Tips for Renting Your Vacation Home This Summer
One of the ways to defray the costs of owning and maintaining a vacation home, is to rent it out when you are not using it. Income earned from those rentals may be reportable on your income tax return. For income tax purposes, a vacation home may include a house, apartment, condo, mobile home, boat, or similar property. In order to be considered a “home”, the vacation property must have basic living accommodations, such as sleeping space, a toilet, and cooking facilities. Read on for some helpful tips.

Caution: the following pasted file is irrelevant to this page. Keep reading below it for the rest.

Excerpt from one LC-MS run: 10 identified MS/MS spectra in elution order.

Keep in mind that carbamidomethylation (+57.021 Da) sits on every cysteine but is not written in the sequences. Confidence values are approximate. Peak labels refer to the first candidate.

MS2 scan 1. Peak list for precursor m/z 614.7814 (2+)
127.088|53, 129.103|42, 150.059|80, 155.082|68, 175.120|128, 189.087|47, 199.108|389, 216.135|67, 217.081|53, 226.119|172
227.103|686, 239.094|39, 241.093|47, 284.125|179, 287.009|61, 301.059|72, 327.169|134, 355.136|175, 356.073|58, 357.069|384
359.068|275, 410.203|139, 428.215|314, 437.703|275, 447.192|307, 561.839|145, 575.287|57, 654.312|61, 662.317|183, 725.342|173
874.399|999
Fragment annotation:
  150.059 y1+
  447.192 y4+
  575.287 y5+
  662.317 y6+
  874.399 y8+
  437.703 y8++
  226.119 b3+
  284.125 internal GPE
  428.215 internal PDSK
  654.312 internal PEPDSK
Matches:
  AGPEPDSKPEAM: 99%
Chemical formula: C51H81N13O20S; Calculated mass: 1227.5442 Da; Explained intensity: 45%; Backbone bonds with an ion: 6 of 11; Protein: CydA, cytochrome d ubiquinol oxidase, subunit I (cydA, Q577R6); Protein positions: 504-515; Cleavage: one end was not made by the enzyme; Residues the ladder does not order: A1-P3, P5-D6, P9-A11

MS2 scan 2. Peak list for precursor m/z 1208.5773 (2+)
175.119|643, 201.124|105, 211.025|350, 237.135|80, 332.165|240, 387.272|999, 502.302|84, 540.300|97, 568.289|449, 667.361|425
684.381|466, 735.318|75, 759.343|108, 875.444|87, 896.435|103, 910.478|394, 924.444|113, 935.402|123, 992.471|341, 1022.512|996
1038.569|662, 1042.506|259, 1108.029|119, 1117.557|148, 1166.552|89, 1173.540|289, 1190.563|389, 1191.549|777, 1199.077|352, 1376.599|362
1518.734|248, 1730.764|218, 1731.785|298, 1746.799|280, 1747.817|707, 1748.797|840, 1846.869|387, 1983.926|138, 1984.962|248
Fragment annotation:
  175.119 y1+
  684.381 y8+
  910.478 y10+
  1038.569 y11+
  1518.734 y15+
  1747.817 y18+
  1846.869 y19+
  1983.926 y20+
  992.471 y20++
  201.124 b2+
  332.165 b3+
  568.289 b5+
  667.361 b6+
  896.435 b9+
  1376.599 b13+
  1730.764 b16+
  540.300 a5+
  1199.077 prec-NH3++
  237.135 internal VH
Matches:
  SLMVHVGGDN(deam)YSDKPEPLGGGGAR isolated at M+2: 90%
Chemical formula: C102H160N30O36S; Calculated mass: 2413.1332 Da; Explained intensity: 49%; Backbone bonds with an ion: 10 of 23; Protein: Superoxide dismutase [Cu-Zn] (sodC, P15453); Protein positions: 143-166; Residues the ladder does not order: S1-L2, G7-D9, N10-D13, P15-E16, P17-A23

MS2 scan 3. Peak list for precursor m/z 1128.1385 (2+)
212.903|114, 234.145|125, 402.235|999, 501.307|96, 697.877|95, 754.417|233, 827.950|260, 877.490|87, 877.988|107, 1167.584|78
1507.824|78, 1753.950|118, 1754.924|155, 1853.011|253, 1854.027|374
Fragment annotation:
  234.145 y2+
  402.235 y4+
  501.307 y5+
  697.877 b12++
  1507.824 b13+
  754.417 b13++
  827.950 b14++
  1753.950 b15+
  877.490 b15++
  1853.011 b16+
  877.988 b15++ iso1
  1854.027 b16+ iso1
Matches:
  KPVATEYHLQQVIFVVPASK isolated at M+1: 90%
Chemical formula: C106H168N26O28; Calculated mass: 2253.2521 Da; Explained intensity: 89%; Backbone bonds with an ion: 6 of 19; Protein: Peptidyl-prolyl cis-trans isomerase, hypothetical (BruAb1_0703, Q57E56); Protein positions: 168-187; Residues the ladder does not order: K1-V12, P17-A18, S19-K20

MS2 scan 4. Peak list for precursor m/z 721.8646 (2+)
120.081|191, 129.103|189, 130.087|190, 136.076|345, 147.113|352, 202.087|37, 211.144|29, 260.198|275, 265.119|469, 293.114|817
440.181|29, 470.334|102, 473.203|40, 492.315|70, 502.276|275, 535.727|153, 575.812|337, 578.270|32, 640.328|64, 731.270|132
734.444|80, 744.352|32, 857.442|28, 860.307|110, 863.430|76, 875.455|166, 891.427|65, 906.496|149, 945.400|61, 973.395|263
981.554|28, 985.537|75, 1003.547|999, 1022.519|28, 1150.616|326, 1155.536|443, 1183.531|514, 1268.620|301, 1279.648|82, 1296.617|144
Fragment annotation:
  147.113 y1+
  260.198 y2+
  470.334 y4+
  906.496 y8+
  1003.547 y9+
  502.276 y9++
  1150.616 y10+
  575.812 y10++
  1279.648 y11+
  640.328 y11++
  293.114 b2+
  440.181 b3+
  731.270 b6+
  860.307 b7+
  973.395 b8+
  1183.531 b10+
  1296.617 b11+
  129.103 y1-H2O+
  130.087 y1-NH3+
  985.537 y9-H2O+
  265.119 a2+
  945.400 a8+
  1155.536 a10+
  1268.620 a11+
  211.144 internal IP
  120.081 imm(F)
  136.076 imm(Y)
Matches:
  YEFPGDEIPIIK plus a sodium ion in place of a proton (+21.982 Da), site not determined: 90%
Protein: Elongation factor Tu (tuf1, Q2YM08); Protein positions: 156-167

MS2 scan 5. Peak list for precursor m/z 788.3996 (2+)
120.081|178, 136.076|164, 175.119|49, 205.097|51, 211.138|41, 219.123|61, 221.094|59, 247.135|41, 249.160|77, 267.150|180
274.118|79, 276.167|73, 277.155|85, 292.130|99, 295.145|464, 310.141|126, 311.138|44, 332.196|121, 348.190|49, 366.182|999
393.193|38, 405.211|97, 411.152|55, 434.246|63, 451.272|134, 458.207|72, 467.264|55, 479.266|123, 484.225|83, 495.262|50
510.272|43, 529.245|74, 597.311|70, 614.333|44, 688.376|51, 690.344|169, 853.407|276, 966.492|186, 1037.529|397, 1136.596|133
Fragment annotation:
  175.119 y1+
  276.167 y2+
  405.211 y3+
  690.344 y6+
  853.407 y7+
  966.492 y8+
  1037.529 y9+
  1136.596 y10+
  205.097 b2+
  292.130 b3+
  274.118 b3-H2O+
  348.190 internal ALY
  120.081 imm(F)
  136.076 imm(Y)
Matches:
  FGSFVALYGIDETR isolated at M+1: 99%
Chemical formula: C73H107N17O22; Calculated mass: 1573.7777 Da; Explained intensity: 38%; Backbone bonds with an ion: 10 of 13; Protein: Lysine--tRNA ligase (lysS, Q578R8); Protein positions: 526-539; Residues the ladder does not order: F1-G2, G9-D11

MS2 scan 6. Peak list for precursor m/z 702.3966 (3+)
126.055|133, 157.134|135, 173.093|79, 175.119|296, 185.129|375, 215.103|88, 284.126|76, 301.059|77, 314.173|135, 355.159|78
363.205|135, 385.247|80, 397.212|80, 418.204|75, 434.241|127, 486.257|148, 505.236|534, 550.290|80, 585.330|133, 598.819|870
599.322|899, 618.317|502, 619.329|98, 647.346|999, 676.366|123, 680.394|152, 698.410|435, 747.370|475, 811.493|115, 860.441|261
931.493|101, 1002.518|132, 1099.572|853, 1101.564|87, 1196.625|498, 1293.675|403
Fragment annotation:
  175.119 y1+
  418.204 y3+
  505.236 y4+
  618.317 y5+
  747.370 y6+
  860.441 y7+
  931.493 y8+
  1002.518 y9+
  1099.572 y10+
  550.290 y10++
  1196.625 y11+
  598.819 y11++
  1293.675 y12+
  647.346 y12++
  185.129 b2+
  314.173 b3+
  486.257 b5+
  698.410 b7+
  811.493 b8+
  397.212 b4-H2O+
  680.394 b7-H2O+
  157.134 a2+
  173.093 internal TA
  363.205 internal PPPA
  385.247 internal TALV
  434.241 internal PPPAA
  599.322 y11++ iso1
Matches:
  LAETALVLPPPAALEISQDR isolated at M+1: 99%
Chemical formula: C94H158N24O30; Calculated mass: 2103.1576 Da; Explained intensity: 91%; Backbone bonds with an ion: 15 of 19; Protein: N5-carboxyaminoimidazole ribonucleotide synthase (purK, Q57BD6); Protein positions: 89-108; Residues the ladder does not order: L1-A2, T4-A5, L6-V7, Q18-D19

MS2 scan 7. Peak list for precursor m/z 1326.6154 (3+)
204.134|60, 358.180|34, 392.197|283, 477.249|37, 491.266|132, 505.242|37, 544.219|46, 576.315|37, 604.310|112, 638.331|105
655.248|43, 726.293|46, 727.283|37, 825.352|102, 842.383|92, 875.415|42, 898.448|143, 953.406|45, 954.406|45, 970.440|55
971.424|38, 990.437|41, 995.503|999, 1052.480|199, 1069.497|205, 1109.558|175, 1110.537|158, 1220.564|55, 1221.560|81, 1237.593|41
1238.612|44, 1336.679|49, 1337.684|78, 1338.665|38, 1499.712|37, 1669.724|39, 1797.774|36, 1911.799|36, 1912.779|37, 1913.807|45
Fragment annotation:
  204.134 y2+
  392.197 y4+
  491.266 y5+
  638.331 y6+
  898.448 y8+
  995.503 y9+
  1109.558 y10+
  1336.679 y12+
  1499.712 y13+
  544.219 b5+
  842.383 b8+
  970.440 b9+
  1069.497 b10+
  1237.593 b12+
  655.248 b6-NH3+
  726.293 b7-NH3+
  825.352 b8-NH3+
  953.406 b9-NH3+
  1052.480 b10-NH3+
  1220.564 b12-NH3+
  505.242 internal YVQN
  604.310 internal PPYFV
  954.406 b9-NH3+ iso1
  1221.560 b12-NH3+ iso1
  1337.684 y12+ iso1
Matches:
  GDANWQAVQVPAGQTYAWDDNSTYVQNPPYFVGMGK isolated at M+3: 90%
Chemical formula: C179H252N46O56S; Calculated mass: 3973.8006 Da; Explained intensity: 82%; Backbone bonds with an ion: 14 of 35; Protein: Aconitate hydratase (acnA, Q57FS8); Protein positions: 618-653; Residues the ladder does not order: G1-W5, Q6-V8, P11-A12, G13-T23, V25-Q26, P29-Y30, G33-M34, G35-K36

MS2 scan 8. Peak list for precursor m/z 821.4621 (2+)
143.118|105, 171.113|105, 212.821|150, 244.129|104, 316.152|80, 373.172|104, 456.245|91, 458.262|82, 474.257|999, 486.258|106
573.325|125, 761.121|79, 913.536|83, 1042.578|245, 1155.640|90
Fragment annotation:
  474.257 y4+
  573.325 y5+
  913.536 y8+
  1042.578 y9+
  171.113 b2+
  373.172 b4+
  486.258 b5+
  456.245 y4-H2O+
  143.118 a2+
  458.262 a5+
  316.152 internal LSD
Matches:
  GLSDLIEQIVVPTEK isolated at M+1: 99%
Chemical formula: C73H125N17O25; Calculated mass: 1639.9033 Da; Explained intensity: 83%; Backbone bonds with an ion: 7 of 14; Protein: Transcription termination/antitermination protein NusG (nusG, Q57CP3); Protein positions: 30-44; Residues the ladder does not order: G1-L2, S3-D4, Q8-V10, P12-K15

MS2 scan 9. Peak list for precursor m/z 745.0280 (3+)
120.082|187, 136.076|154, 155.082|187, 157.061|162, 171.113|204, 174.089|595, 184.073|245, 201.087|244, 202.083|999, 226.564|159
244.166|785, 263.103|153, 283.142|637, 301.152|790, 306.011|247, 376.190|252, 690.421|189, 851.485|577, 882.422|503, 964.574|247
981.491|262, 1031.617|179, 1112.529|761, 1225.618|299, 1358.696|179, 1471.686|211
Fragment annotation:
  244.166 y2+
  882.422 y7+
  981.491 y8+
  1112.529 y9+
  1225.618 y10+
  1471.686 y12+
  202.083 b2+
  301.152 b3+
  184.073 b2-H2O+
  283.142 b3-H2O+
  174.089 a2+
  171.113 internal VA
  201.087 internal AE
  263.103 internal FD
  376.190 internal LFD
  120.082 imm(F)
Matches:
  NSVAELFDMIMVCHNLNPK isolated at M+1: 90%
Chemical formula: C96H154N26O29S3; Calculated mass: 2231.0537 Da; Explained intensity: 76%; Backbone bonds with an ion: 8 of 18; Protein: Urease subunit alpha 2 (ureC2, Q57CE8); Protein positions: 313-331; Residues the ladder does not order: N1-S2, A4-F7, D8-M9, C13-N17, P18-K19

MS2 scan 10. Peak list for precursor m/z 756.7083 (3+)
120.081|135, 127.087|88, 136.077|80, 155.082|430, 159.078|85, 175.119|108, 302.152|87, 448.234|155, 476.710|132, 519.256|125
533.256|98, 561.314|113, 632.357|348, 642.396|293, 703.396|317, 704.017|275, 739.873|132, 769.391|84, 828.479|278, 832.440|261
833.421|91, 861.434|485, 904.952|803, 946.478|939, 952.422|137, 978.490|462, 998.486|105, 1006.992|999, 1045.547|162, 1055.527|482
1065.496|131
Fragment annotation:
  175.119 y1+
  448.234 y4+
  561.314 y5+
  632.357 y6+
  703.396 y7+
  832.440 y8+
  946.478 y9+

- Income and expenses related to renting a vacation home are reported on Schedule E of your personal income tax return.
- As long as you (or your family) also use the home, your rental expenses cannot exceed the rent you receive (meaning you cannot claim a loss.)
- Special rules must be followed when you rent out a home that you also use personally. Expenses must be allocated based on the number of days the unit is rented or available for rent, and the number of days it is used by you and your family. Any expenses that cannot be deducted on Schedule E, may be deducted on Schedule A.
- If you you rent a vacation home for less than 15 days a year, you are not required to report the rental income on your tax return. In this case, any mortgage interest or real estate taxes for the home would be deducted on Schedule A.
By: Honorine M. Campisi, Senior Tax Manager